Katie Taft

Partner, Solicitor & Mediator

DATE PUBLISHED: 21 Apr 2020 LAST UPDATED: 20 May 2021

What is the impact of COVID-19 on Child Arrangement Orders?

At 8:30pm on 23 March 2020, Boris Johnson announced a strict lockdown on the UK advising everyone to “Stay at Home”. Practicing social distancing and self-isolation is now vital to slow the spread of COVID-19.

It goes without saying that the national announcement has left parents unsure and anxious as to where they stand in terms of co-parenting and compliance with Child Arrangement Orders (“CAOs”).

There is no straight forward answer to be given during such unprecedented times, however, the Government’s guidance, is that “where parents do not live in the same household, children under 18 can be moved between their parents’ homes”. Although the Government has addressed child contact arrangements, the interpretation of such guidance is very subjective which raises potential conflicts between parents in terms of applying the exception to the ‘Stay at Home’ rule.

Since the Government’s announcement, the Head of Family Justice, Sir Andrew McFarlane, has published further advice to assist parents in their understanding of the rule and its impact on CAOs:

“The decision whether a child is to move between parental homes is for the child’s parents tomake after a sensible assessment of the circumstances, including the child’s present health, the risk of infection and the presence of any recognised vulnerable individuals in one household or the other.”

Communication is key. Parents need to understand each others positions and express their concerns. This means having sensible discussions to agree the best approach moving forward, in terms of caring for and having contact with the child.

Is your CAO still effective?

The Court’s primary concern is safeguarding and promoting the welfare of children. If you have a CAO in place, stipulating who the child will spend time with and where the child will live, the Order, in principle, will remain effective during this public health emergency.

However, where parents with parental responsibility are in agreement that the arrangements set out in the CAO should be temporarily varied, Sir Andrew McFarlane has confirmed that they are free to do so. It would be advisable for any agreed variation to the CAO to be recorded by way of email, text or written note, to avoid any future dispute.

If parents are unable to agree a way forward, but one parent believes that complying with the terms of the CAO would be in breach of Government guidance and advice, the guidance suggests that a parent has the ability to exercise his or her individual discretion and vary the contact arrangement. This is only acceptable if it is for the purpose of keeping the child “safe”. We are aware that this is leading to conflict amongst a number of separated families given that parents often have differing views about what is safe.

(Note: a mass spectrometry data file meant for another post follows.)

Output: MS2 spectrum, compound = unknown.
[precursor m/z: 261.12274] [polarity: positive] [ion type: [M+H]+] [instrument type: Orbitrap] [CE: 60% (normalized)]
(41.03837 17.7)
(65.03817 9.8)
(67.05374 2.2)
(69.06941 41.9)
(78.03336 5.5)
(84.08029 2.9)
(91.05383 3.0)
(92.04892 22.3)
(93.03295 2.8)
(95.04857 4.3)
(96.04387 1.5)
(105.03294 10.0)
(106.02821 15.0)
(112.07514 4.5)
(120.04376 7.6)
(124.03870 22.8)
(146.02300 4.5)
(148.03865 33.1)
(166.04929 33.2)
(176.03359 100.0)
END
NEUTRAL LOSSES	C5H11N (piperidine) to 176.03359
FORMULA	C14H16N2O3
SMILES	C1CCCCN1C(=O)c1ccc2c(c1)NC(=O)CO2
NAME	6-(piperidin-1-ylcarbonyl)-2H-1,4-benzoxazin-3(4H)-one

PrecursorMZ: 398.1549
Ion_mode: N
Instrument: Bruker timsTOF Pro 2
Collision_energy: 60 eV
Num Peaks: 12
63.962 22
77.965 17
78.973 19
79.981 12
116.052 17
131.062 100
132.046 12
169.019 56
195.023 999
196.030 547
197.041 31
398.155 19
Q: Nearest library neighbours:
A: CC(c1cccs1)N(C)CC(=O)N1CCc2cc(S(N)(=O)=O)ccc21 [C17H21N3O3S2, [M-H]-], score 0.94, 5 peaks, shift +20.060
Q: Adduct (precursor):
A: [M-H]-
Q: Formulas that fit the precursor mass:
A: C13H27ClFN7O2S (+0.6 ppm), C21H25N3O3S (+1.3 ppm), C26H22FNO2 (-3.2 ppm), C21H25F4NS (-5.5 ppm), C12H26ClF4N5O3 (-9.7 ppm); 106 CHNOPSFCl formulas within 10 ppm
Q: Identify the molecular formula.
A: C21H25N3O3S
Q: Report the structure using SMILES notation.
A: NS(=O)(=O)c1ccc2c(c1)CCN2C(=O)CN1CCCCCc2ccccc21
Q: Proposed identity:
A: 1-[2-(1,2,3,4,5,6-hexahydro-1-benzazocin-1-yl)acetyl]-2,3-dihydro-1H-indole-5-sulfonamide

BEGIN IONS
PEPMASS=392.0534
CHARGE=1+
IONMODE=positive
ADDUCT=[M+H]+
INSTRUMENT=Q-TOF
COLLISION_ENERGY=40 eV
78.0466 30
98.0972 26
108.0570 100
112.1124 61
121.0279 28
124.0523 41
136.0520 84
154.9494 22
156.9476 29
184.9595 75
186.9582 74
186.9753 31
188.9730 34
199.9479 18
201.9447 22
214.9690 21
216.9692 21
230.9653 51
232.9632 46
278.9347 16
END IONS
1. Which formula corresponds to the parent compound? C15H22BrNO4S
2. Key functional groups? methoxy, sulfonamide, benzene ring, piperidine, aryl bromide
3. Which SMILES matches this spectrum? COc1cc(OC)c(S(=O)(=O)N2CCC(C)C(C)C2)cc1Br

If, following this, the decision of the parent acting on their own is challenged by the other parent in the Family Court, it will be a question for the Judge to determine if a parent was acting reasonably and sensibly in light of Government guidance, together with evidence relating to the individual child and/or family.

Given that the Court has made it clear that it will take a dim view of parents suspending contact arrangements without reasonable excuse, any unilateral decision to suspend contact should be very carefully considered by both parents as well as all options for contact continuing to take place in alternative ways.

We have provided some examples of when it might be reasonable to suspend contact albeit that this is very much dependant on the circumstances of each individual family:

  1. Where a parent or child has particularly complex health issues and is at significant greater risk if they contract COVID-19;
  2. Where all contact must be supervised and there are no supervisors available (although consideration should be given as to whether there is an alternative to supervised contact); and
  3. Where one parent or members of their household are not able to stay at home or practice social distancing.

This is a worrying time for all parents. It is important to approach the current situation rationally and agree creative solutions to short term problems. CAFCASS has put together an advice document to encourage effective co-parenting during the pandemic which can be found here.

How can Ellis Jones help?

If you require any further advice in relation to the above or if you are unable to agree safe alternative contact arrangements for your child, please do not hesitate to get in contact with one of our expert Family Law Solicitors on 01202 636223 or by email to family@ellisjones.co.uk.

How can we help?

When you submit this form an email will be sent to the relevant department who will contact you within 48 hours. If you require urgent advice please call 01202 525333.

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